By Steve Weinstein
By Devon Maloney
By Tessa Stuart
By Alison Flowers
By Albert Samaha
By Jesse Jarnow
By Eric Tsetsi
By Raillan Brooks
In math class, room 302, Mr. White tries to quiet down his students with rhythmic beats. His lanky arms join together over and over. He claps twice and then brings his finger toward the scruff on his chin: "Shhh." The students yell across the classroom; White's tactics go unheard. He becomes animated; his dark eyes widen and he starts singing "Old MacDonald Had a Farm." The students finally bring their decibel level down from deafening shouts to irritating clucking.
"Hello, gentlemen, and ladies too," White says. Two ladies; there are only two girls in his class of 30. Grey and Christina, both seniors, sit up front near the blackboard. They giggle, whisper, and smack on bubble gum.
"Factor this quadratic trinomial," White says, writing a long equation on the chalkboard. The girls' backs face the boys. Some boys scream that they need White's immediate attention. White springs from one desk to another; all the while the girls keep to themselves in the front, not letting the boys distract them from their conversation, talking about what they're going to eat during lunchtime.
"Grey, Christina, you should try to participate as well," White says.
The girls raise their hands.
"Twenty-six," Grey says. They go back to blowing pink bubbles, popping them and adding to the din of the classroom.
The girls form a small clique, but have learned to turn their disadvantage inside outthey've created new laws that rule school etiquette. After realizing their unique place in the school, they've found sometimes it's hard not to take advantage. The bell rings. Grey and Christina are the first into the hall; they recruit another friend on their way down to the basement cafeteria. Boys fill the benches like flocks of birds sitting wing to wing on telephone wires. The lunch ladies open their buffet; the starving boys rush forward and make a line out the door. The three girls wait until they're readya good five to 10 minutesthen ever so confidently shuffle to the front of the long line. "We've been doing this forever," says Grey.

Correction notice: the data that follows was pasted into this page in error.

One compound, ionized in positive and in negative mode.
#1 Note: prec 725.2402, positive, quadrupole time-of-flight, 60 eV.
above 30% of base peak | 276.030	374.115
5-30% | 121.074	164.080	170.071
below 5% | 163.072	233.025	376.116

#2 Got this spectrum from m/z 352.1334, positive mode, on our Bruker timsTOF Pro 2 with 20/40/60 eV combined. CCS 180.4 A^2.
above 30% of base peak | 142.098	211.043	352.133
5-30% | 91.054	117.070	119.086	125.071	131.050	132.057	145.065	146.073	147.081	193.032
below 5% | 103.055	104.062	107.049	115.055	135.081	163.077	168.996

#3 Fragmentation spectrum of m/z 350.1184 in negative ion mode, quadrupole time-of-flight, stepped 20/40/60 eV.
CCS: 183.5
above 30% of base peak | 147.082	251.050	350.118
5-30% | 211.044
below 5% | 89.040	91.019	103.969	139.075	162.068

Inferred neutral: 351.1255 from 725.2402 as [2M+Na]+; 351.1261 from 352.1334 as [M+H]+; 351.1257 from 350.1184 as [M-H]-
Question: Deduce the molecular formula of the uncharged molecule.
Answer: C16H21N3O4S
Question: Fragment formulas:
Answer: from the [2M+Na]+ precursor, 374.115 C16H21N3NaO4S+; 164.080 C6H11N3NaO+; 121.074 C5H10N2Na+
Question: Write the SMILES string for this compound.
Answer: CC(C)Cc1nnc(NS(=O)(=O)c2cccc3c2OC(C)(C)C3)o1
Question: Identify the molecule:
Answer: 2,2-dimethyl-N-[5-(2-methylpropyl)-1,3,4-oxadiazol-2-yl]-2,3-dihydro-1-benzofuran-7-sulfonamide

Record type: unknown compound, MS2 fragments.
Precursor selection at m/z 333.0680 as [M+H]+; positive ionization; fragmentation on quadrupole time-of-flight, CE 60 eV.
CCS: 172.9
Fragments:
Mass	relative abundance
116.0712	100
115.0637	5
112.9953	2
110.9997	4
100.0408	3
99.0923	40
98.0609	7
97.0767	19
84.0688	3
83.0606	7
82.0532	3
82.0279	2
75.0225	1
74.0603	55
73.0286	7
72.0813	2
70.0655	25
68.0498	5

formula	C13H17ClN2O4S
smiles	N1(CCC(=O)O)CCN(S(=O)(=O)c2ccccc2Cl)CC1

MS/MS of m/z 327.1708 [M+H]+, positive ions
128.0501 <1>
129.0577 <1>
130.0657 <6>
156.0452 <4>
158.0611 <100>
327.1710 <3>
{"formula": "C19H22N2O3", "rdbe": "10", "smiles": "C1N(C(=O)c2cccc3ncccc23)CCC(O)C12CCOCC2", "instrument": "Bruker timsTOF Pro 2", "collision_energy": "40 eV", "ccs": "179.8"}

A boy comes up to the wandering security guard, Garcia.
"They can cut in line 'cause they girls, right?" he says. Garcia nods. The girls laugh heartily and then dig innothing like pizza breads, fish sandwiches, and french fries without having to wait in line. Sometimes the privileges become weapons for the girls to use to gain advantage over the boys. It may not be fair, but neither is being outnumbered.
Grey and Juana skip their final period. Instead they go to Mr. Hinden's college and career counseling room. It's wallpapered with college pennants. Every desk space is strewn with brochures. Campus postcards spill from Hinden's back pockets. Rows of computers are buzzing; students take virtual tours through school grounds.
Grey fills out her 28th college application. "What's your Social?" says Hinden. "I need your Social."
As much as the boys at Automotive yearn to have a larger population of girls, Hinden yearns to get each senior into a four-year university. He collects file cabinets full of fee-waived applications so his students can afford to give higher education a try. His eyes are always darting in two different directions, making sure everyone is on task. "Fill it out right now," he chirps. "It's free!" With Juana and Grey, he doesn't have to ask twice.
Juana and Grey have been immersed in the auto industry, but that doesn't mean this is where they will stay. For most of the girls, the nontraditional experience is a gateway to new paths, ones they otherwise wouldn't have dreamed of. They've learned to function in a man's world, and any barriers that might have stood in the way of conjuring high goals have crumbled down steadily since day one at Automotive High School. In the end, most of the girls don't want to stay around cars: They're ready for a change, or a challenge. Grey wants to major in psychology. Melissa wants to study criminal justice. Katrina wants to be a veterinarian. Analise's passion is to be a journalist. Juana's thinking of attending Smith College. It's an all-girls school in Massachusetts.